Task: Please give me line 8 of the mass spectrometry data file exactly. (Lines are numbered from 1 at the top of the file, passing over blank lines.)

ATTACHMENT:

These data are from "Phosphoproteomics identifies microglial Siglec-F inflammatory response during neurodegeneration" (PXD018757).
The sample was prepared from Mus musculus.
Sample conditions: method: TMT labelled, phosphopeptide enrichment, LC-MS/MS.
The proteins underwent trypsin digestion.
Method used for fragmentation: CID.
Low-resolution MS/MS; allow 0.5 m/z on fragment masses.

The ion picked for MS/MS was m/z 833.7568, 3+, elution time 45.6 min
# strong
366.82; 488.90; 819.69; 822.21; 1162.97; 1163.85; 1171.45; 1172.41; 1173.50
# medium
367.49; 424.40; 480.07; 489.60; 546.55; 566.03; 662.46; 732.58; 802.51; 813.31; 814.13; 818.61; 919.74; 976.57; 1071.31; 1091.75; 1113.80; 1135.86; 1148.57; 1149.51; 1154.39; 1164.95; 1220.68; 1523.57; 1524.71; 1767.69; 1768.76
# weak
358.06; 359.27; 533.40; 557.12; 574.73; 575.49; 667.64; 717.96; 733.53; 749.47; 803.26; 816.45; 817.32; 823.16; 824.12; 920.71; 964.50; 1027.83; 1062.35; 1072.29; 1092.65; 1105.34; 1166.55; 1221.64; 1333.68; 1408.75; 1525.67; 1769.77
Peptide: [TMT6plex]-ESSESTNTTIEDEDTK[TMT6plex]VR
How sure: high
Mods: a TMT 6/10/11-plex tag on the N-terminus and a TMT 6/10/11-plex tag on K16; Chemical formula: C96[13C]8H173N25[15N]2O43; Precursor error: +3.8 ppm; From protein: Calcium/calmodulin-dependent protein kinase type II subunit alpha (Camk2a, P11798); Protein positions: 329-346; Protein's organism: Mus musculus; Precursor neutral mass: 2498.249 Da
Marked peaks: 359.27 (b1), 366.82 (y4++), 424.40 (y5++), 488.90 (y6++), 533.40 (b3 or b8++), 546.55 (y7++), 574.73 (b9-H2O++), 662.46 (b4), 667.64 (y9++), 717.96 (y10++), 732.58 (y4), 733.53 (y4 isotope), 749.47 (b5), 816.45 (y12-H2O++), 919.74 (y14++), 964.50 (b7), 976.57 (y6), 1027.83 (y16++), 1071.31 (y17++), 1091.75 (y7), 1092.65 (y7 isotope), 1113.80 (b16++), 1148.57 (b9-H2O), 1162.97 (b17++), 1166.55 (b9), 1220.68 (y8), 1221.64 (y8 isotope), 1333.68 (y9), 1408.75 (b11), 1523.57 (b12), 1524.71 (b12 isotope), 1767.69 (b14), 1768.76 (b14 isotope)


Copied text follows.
# strong